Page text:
Precision, perfection, perseverance. Daniel Pirl, owner of Blue Ridge Tree Service, said these qualities account for the meteoric success of his tree service in Dingmans Ferry.
Pirl comes to the tree-cutting business from a career as a mechanical engineer. He has a solid background in computerized numeric programming (CNC), in which he made custom prototype instruments for the medical industry. His experience in manufacturing taught him how to streamline a process to reduce waste and achieve maximum efficiency.
Not surprisingly, he is a perfectionist and a workaholic. In six years he created a business that employs a team of five tree-cutters and four office staffers.
He started with two trucks and now has an impressive array of them, including a Kenworth logging truck, two International forestry boom trucks — one with an elevator lift and one without, a Kenworth with a 23-ton, 142-foot Terex crane, and a Dodge 5500 with a Cummins engine, a Palfinger hook and go container, a few dump trucks, and a stump grinder.
The business surged when Cyclone Quinn hit on March 3, 2018. Pirl and his crew were out helping folks 24/7, removing trees from along roads, near powerlines, on houses, and anyplace else they landed.
And during the pandemic, when people were home and becoming better acquainted with their trees, the business saw a tremendous rush for their services.
A little help from family and friends
Pirl pays homage to his mentor and friend, Leonard Roe, who taught him the business and especially how to climb trees. Roe was a pro with decades of experience — his dad owned Paul Bunyan Tree Service in Branchville, N.J. A little memorial table at the entrance to the Blue Ridge office displays a photo of Roe.
The office is run with the same efficiency as the lumberjack team. They double-confirm appointments and call after the job is done to make sure customers are happy.
Eunice Predmore, Pirl’s mother, is the office manager and also a registered nurse. Ann Marie Sorensen, a close family friend, is the secretary and also a teacher. She shares her job with Tracy Pirl, Dan’s aunt, who also works at the Milford Diner.
Warren Predmore, Pirl’s stepfather, works as a job estimator for the team. Pirl’s six-year-old son, Christian, knows how to run a mini-excavator and is getting familiar with the communication helmets.
Pirl’s older son, Austin, 23, just graduated from college, lives in Matamoras, and is not in the business.
The team works like any one of their well-oiled machines. Pirl figures out the logistics — how and where to place people on his team, and how the job is going to be managed and executed.
Ropes and pulleys are very dangerous, and a lot of tree removal work happens high in the air.
“There is a different skill matrix for each person,” Pirl said. “One person climbs, another is in the bucket another operates the saw and chipper, some catch the huge logs as they fall with ropes and pulleys and carry them to the trucks, and some know how to back up the gargantuan trucks and position them properly.”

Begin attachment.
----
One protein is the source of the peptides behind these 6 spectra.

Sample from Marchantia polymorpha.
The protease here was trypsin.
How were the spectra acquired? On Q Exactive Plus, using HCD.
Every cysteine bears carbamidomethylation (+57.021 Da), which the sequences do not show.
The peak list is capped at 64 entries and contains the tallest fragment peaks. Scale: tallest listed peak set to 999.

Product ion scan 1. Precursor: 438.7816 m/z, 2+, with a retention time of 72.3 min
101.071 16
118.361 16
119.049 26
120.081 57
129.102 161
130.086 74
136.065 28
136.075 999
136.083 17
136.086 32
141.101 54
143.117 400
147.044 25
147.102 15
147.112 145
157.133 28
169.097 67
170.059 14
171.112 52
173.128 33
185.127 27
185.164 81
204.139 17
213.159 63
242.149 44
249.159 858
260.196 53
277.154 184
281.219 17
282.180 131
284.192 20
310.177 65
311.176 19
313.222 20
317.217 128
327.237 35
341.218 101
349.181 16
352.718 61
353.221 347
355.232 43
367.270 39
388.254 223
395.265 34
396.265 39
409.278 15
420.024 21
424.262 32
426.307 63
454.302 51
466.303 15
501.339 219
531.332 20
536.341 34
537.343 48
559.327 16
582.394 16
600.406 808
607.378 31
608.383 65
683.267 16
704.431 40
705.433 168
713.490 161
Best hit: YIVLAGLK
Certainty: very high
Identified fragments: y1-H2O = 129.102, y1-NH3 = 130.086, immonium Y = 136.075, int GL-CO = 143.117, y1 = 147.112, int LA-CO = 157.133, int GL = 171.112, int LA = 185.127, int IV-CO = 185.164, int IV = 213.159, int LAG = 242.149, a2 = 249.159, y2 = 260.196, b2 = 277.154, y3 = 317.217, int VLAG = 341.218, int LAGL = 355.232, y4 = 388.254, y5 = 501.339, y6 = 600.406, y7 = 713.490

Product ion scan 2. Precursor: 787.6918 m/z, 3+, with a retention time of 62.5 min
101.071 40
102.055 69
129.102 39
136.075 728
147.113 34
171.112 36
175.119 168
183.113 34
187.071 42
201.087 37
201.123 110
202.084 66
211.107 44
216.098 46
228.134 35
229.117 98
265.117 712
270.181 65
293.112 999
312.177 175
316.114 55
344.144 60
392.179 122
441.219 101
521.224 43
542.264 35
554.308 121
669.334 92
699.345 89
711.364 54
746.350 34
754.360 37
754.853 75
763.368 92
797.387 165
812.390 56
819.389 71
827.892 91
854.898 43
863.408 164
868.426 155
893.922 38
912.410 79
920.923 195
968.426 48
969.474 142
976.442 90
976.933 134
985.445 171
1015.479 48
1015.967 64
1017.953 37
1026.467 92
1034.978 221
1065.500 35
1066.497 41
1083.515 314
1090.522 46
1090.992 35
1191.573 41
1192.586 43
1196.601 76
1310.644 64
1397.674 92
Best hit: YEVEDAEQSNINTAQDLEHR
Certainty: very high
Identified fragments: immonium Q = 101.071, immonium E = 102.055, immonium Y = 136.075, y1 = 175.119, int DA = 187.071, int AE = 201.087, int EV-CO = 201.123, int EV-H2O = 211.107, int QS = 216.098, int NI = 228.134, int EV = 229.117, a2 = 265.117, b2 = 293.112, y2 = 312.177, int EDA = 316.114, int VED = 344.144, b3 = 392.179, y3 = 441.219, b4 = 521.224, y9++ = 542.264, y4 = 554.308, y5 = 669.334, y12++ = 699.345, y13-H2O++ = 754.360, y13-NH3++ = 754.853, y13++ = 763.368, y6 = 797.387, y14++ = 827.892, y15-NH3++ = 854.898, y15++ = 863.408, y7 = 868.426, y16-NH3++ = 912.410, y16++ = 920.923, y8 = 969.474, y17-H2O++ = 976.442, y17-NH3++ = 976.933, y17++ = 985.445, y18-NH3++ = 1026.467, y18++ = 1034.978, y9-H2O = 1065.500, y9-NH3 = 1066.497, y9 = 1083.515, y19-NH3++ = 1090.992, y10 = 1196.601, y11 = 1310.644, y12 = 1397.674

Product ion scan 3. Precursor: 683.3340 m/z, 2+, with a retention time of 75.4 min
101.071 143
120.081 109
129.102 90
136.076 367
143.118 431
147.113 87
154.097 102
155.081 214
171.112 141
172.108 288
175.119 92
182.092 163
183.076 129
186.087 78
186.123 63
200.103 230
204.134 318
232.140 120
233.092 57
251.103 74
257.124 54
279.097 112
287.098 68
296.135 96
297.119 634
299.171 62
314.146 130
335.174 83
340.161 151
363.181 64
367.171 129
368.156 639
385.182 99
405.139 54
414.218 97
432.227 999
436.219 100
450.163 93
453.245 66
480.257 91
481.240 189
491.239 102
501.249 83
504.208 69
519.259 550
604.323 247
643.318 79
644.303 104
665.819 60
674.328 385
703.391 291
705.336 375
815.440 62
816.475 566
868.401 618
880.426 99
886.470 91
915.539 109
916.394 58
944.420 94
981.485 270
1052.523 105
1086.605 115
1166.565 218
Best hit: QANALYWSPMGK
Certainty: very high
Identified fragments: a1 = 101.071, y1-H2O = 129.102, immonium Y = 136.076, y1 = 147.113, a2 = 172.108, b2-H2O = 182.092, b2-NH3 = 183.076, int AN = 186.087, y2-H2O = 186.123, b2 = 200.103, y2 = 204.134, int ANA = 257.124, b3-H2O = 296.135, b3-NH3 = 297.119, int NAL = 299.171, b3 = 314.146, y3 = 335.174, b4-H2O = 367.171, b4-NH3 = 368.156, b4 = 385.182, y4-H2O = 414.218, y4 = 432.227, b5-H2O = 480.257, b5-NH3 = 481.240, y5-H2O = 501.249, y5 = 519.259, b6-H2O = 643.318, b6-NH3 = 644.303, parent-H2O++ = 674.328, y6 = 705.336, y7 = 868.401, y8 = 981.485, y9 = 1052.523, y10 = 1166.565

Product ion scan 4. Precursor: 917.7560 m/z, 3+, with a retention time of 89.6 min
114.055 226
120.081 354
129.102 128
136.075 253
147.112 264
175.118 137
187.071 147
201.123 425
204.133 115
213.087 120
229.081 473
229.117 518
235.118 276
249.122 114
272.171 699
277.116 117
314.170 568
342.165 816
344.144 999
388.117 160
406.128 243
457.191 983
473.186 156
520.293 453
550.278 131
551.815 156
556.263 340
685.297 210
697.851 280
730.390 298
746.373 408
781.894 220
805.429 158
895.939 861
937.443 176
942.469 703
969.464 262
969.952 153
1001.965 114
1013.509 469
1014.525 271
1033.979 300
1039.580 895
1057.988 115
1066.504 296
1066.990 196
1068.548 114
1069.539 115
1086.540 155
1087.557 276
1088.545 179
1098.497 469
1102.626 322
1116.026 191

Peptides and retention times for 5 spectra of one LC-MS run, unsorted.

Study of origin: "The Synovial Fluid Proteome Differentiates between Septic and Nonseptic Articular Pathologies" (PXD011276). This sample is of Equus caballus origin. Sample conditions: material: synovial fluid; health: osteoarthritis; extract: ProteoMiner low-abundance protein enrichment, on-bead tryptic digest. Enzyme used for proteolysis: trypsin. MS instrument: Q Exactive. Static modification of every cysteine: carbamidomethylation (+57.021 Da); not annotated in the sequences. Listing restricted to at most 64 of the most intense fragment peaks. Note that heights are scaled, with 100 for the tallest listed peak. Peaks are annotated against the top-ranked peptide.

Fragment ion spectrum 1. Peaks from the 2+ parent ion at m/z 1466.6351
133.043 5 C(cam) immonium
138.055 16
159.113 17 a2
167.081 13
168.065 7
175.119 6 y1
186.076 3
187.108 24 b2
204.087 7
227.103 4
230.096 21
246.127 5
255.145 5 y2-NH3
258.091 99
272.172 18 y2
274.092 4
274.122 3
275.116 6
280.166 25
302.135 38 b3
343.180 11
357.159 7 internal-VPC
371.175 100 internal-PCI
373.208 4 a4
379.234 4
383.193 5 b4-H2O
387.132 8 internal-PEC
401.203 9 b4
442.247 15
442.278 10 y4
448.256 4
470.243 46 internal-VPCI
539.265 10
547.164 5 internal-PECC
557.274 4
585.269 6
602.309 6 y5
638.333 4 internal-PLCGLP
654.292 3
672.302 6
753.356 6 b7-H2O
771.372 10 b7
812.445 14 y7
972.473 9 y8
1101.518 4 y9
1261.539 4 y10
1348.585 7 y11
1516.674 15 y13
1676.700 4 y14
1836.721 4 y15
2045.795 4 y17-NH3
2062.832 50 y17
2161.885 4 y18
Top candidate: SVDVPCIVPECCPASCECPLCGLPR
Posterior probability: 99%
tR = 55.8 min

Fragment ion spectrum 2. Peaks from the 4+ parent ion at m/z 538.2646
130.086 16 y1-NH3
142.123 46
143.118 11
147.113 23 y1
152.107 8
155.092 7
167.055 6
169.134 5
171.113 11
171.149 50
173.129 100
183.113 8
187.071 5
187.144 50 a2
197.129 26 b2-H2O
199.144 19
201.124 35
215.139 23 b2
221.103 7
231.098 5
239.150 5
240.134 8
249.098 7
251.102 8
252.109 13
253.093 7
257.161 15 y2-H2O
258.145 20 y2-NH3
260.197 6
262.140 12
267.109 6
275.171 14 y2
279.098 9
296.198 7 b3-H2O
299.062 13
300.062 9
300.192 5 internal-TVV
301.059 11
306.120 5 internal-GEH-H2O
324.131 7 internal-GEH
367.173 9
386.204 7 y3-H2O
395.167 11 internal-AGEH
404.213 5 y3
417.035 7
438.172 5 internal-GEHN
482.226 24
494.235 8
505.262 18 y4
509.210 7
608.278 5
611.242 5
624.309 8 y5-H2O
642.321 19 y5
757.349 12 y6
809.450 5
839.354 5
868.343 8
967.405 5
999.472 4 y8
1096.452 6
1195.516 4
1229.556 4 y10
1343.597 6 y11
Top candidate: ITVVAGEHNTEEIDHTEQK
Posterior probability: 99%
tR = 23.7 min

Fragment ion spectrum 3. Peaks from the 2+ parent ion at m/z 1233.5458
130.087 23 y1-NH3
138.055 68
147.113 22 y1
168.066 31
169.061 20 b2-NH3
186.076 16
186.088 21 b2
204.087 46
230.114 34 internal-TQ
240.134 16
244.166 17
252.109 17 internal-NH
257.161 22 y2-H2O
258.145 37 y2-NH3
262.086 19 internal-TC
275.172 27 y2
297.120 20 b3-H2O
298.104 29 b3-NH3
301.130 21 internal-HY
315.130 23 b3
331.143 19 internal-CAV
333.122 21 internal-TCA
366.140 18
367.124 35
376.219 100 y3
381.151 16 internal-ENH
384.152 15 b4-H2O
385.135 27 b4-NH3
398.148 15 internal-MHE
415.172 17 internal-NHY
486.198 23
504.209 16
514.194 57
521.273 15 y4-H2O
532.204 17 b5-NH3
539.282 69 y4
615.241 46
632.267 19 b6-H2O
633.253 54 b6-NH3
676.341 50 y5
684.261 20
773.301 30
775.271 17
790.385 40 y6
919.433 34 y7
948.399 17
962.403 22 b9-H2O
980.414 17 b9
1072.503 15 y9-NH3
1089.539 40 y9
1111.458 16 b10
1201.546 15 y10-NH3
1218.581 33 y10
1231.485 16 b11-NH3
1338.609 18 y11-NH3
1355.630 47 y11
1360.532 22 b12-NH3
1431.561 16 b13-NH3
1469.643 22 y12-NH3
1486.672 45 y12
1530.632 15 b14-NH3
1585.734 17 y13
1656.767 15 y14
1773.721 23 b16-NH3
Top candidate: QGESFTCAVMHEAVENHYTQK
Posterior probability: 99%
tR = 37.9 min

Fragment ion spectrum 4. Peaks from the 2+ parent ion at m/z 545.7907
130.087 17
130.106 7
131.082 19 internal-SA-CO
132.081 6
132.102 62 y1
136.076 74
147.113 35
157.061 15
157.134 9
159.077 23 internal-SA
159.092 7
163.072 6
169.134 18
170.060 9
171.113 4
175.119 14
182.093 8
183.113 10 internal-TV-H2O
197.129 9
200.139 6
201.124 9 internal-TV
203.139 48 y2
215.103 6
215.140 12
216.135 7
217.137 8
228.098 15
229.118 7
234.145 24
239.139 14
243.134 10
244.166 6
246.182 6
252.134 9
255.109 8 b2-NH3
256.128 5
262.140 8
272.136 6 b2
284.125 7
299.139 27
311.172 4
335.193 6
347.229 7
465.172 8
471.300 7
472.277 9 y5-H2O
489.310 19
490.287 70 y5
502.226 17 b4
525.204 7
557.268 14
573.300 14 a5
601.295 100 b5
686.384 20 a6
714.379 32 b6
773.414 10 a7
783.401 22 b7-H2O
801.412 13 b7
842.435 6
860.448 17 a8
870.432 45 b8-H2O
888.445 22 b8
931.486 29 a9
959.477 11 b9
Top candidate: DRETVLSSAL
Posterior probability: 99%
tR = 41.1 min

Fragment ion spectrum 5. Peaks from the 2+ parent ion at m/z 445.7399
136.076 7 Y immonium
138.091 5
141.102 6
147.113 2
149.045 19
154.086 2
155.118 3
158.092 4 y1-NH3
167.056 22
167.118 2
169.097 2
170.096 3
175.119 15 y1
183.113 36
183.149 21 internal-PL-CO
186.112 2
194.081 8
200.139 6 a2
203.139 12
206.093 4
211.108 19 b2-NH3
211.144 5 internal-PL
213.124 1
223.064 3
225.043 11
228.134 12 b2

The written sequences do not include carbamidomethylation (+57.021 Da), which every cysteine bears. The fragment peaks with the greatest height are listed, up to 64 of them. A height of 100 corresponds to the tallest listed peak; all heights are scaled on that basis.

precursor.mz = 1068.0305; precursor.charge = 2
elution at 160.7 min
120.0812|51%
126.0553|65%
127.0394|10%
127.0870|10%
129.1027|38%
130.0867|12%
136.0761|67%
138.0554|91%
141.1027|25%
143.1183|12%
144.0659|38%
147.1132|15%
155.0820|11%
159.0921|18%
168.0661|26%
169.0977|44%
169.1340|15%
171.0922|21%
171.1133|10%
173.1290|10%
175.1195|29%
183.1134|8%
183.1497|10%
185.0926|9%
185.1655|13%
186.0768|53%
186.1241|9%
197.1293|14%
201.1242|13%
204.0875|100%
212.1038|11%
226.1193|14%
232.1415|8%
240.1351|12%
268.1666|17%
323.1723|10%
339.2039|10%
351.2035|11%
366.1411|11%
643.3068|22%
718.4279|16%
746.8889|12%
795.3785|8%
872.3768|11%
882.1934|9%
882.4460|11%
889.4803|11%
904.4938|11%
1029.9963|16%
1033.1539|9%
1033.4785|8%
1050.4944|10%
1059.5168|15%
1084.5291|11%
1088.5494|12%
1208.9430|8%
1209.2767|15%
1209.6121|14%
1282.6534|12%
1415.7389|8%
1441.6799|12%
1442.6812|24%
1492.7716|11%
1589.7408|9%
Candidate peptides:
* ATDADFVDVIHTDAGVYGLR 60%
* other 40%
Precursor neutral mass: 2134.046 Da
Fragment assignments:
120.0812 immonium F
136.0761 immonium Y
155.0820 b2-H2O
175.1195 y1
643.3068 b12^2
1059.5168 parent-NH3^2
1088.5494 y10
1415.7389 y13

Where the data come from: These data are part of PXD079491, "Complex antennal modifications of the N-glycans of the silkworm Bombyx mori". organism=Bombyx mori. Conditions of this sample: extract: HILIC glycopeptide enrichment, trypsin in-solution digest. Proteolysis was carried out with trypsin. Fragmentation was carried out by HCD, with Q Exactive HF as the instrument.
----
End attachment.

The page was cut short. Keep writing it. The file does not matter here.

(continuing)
To watch the team in action is like watching dancers moving to a syncopated rhythm, with Pirl as the conductor. It’s an amazing sight to see.
The team works very quietly. This may be because Pirl’s brother, David, is hard-of-hearing. He wears a cochlear implant but can read lips and knows American Sign Language.
Most of the crew can communicate with sign language as well as eye and hand signals. There is hardly any shouting.
David Pirl participates fully with the team and, because he is also a gifted mechanic, he keeps the equipment up and running.
Katlyn Werner has been with the team for almost two years. She had worked on a horse farm in Wantage, N.J., before becoming a lumberjill (the female term for lumberjack came from World War II Britain).
Pirl says Werner is the right person for the job because she is intelligent, observant, and motivated. She’s “right there” all the time and works around the clock.
For Werner, being a lumberjill is not a feminist statement. She would probably prefer the term lumberjack. She just loves plants and animals and is at home working in the woods. She has developed a passion for the business as well.
Pirl says he strives to do high-quality work at fair prices.
“Old-fashioned perfection with modern techniques is our slogan,” he said. “It’s how we operate on a daily basis and it’s our road to continuing success.”
Blue Ridge Tree Service is developing a following not only in Dingmans Ferry, but also in Milford and other areas of Pike County.
“Blue Ridge is extremely professional and thorough,” said Karen Kontizas, a local resident. “I would not have anyone else on my property. They did three major jobs for me, and Dan and his crew are amazing.”
“There is a different skill matrix for each person; one person climbs, another is in the bucket another operates the saw and chipper, some catch the huge logs as they fall with ropes and pulleys and carry them to the trucks, and some know how to back up the gargantuan trucks and position them properly.” Daniel Pirl